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LK 120
Making sense of user interactions with the artificial pancreas
LK 120
Making sense of user interactions with the artificial pancreas
University of Cambridge
Background: The ‘artificial pancreas’ (AP) is a new treatment for diabetes which allows for the automatic control of blood glucose levels by replicating some of the functions of a healthy pancreas.... Read more


Background: The ‘artificial pancreas’ (AP) is a new treatment for diabetes which allows for the automatic control of blood glucose levels by replicating some of the functions of a healthy pancreas. The system wirelessly links a continuous glucose monitor (CGM) and insulin pump, both body-mounted, with a tablet-mounted algorithm in order to calculate and administer the optimal amount of insulin required at any given time. Following successful lab-based studies, researchers at the University of Cambridge are now carrying out research on the safety, efficacy, and feasibility of the AP system for pregnant women with Type 1 diabetes in the home setting. This research is important because of potential gaps between lab-based efficacy and real-world effectiveness – gaps which may emerge because of variations in users’ wider attitudes towards science, medicine and (especially) technology. Existing research has demonstrated the relevance of such attitudes for experiences of technology in general, but as yet little is known regarding the impact of wider attitudes on the use of personal medical devices such as the AP.

Methods: A qualitative study utilising semi-structured interviews with study participants (N=16) at T1 (pre-study) and T2 (post-study), conducted as part of an open-label randomised crossover feasibility study. Interviews were carried out according to a topic guide designed to generate data to address the following research question: how do attitudes towards technology influence user experiences of the AP? Interviews were digitally recorded, transcribed verbatim, and coded using NVivo analysis software. A thematic analysis was conducted upon the coded data, informed by organisational sociologist Karl Weick’s theory of ‘sensemaking’.

Results: Attitudes towards technology in general were found to exert significant impact on study participants’ experiences of using the AP. However, these impacts were complex and multidimensional. Some early adopters of technology in general and diabetic technology in particular found the AP study pump to be less user-friendly than their own, more up-to-date devices, leading to the adoption of more cautious attitudes towards new technology in general. Conversely, participants who had previously exhibited more sceptical approaches towards technology developed more positive perspectives through their successful use of the AP. A further important finding was the wide range of factors that participants identified as potential ‘deal-breakers’ for their continued use of the AP, ranging from data collection protocols to types of user interface.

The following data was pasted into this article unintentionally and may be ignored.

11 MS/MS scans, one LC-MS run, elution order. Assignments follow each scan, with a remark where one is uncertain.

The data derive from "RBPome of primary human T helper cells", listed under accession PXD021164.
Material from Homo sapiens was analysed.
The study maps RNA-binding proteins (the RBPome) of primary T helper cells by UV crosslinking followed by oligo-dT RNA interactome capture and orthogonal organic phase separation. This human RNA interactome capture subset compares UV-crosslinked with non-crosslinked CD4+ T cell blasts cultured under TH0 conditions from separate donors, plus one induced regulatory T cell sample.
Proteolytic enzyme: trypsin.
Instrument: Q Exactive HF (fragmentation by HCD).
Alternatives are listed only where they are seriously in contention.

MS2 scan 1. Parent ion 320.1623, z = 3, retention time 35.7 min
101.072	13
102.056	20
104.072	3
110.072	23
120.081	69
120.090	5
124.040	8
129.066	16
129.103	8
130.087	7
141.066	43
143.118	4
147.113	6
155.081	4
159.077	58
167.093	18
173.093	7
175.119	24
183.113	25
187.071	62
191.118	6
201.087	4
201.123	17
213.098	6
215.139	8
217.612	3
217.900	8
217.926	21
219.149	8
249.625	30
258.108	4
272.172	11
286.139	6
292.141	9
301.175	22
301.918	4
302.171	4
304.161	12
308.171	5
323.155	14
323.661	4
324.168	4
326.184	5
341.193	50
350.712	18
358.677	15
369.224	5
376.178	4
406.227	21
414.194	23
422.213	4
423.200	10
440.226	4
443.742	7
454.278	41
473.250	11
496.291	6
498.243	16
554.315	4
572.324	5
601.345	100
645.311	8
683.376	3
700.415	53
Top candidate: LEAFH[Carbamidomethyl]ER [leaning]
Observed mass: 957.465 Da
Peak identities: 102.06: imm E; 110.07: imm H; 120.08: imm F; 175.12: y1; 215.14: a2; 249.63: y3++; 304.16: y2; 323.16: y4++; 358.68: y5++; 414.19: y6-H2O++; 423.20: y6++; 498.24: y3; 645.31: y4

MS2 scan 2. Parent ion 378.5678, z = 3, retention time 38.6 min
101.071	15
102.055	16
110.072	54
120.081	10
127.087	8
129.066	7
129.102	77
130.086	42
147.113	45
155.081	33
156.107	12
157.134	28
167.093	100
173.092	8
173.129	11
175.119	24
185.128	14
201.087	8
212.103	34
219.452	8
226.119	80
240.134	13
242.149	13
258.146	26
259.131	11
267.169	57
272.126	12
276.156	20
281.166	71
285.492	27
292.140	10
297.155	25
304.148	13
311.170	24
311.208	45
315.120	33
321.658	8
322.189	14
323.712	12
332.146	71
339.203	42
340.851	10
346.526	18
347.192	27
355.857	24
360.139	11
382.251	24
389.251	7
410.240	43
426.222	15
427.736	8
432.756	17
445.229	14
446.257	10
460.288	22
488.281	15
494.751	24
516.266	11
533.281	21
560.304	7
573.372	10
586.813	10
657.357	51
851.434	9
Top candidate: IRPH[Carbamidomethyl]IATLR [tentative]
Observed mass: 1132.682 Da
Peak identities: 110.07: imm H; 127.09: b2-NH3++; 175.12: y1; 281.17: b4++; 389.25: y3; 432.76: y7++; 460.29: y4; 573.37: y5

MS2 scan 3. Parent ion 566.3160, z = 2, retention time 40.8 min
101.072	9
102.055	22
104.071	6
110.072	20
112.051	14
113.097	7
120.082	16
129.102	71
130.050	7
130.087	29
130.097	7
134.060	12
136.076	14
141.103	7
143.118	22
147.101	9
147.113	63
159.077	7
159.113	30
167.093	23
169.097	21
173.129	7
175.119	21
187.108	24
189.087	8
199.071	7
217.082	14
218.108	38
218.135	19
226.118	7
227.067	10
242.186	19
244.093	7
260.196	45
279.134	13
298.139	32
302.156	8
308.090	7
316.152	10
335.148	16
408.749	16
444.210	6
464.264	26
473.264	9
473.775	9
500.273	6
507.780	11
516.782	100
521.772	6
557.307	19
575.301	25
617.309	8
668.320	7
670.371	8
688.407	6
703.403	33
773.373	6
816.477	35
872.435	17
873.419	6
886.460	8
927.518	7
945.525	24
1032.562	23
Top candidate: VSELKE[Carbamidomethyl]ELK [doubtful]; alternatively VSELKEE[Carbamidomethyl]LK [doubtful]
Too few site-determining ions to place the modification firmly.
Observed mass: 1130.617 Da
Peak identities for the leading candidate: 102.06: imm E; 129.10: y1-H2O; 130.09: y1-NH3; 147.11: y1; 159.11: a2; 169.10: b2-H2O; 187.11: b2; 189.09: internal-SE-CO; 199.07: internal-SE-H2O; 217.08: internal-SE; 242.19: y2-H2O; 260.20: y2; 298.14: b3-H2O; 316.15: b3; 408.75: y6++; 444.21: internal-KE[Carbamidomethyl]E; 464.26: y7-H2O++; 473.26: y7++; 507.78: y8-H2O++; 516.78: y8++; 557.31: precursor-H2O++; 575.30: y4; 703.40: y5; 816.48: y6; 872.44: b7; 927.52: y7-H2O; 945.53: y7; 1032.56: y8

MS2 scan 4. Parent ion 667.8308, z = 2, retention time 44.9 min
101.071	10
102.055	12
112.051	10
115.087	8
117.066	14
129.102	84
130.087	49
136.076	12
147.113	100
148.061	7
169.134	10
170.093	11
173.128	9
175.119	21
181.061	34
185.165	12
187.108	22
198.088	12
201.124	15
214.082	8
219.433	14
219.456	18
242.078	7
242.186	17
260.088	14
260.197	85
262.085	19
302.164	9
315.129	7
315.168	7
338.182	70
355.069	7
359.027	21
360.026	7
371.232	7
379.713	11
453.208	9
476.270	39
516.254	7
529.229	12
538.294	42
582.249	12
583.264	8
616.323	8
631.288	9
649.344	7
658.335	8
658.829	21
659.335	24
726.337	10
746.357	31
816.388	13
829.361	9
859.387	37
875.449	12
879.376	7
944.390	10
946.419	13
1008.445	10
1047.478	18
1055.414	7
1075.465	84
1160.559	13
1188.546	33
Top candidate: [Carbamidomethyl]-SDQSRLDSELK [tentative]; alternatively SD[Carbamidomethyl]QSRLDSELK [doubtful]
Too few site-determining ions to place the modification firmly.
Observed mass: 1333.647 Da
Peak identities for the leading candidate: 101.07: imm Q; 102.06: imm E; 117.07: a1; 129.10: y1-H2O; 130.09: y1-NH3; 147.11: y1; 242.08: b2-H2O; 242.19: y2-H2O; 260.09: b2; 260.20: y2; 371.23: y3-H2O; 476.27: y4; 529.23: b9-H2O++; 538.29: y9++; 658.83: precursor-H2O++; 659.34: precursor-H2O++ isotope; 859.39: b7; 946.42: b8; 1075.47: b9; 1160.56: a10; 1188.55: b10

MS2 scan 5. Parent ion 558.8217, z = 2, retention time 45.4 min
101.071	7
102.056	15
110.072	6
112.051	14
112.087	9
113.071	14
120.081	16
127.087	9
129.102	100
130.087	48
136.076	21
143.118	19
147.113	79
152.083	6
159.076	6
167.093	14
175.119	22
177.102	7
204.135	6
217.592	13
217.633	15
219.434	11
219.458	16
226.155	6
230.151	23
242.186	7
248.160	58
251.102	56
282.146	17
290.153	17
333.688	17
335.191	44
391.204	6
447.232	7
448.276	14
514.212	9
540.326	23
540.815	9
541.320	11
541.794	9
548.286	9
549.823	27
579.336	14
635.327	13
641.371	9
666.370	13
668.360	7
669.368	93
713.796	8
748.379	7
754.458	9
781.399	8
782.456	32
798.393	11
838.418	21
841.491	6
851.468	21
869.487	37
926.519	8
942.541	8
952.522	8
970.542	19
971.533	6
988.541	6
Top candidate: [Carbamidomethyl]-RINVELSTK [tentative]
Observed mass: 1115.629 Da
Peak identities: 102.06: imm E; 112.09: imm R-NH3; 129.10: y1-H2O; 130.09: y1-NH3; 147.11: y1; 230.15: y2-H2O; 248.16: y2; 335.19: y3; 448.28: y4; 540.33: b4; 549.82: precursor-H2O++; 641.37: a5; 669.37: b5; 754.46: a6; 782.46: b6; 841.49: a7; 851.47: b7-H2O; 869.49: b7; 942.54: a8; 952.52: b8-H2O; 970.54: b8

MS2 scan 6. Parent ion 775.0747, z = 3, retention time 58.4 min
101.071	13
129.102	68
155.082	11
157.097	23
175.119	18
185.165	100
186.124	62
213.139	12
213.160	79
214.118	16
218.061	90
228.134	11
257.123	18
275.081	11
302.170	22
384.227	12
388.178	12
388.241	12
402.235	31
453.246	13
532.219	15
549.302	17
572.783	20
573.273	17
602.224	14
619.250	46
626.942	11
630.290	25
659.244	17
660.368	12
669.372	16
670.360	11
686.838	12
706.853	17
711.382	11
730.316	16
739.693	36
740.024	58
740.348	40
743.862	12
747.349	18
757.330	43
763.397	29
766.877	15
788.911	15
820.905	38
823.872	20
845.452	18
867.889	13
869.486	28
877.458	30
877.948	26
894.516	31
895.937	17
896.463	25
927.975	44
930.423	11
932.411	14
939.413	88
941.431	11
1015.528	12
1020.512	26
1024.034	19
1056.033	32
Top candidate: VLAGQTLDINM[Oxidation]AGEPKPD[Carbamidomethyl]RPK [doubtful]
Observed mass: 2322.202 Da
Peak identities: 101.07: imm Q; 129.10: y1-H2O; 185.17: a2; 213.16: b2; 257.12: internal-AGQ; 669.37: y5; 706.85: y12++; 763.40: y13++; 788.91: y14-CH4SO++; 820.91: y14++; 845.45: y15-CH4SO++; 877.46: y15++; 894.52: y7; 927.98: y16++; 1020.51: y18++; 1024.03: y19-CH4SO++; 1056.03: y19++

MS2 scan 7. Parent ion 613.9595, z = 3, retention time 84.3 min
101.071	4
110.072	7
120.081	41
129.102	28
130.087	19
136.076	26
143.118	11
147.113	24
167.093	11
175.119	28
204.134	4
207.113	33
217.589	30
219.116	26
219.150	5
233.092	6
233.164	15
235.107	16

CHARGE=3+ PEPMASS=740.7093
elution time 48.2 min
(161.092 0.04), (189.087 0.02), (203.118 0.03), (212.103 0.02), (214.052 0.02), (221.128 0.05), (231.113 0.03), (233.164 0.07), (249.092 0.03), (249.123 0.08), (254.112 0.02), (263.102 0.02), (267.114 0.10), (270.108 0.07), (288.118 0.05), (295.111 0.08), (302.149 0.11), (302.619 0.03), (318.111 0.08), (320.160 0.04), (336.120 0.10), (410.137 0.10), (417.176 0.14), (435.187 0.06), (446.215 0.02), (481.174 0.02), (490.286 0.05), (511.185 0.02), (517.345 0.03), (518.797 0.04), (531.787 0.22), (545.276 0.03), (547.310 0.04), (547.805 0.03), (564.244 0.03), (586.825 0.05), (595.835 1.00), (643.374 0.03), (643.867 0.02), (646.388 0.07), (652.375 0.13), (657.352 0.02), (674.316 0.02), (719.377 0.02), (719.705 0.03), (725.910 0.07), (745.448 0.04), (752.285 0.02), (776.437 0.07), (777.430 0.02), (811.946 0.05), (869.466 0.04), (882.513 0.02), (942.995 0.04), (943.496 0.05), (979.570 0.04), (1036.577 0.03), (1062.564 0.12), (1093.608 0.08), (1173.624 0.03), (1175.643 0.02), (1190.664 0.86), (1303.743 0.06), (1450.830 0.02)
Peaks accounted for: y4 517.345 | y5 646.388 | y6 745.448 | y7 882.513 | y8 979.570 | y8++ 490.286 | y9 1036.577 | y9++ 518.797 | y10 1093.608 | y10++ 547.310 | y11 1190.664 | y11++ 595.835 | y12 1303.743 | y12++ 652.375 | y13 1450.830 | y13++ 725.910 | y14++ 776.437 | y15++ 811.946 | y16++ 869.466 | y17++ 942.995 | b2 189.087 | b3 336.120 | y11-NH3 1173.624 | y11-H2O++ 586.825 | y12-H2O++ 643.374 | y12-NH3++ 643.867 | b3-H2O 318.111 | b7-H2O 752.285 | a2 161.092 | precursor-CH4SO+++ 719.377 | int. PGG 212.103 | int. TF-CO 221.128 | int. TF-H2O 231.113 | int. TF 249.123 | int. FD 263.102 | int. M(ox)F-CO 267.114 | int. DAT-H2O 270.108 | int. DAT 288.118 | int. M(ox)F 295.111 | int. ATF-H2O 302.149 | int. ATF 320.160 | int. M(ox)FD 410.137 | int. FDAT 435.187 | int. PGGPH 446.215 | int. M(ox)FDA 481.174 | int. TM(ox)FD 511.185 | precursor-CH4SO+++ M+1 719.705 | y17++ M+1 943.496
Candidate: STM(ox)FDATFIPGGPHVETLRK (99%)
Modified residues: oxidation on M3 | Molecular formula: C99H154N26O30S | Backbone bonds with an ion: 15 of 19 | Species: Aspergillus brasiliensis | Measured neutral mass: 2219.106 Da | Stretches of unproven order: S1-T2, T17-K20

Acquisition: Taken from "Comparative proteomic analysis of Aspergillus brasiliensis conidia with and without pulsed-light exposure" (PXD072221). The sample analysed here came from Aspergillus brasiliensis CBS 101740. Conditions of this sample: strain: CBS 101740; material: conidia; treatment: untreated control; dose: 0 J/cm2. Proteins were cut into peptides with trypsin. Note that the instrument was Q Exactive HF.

Conclusion: In common with many new medical technologies, the AP presents users with both opportunities and challenges – opportunities in terms of improved outcomes and quality of life, and challenges in terms of incorporating new devices, systems, and treatments into everyday life. This research demonstrates the importance of a user-centred approach in terms of designing technological, clinical, and personal aspects of new medical devices and surrounding interventions. Users’ interpretations of technology, and the outcomes they give rise to in conjunction with the ‘affordances’ of technology (i.e. the actions and interactions it allows for), can be influenced, but not determined, by other stakeholders. Accordingly, the question for medicine is how to design interventions so that optimal outcomes result from participants’ own interpretations. 

Dr Conor Farrington is a Research Associate in the School of Clinical Medicine, University of Cambridge. He is a social scientist with a particular interest in new health technologies. He joined the Cambridge Centre for Health Services Research (CCHSR) led by Professor Martin Roland as a Research Associate in 2013, and is a member of the Evaluation & Implementation Theme of the NIHR Cambridge Biomedical Research Centre (BRC).

Dr Farrington's current research focuses on new medical technology in a range of clinical settings including diabetes, cardiovascular disease, and mental health. He is also interested in the wider sociological and philosophical implications of new medical technology, and recently co-organised a Wellcome Trust-funded symposium at Cambridge to explore new conceptual approaches in the context of personal medical devices.

He has a strong interest in global mental health, and has recently published a paper exploring the new field of ‘mH2‘ (mental health and mobile health). He is also involved in CCHSR research, specifically the attempt to understand doctors’ responses to patient feedback in primary and secondary care settings.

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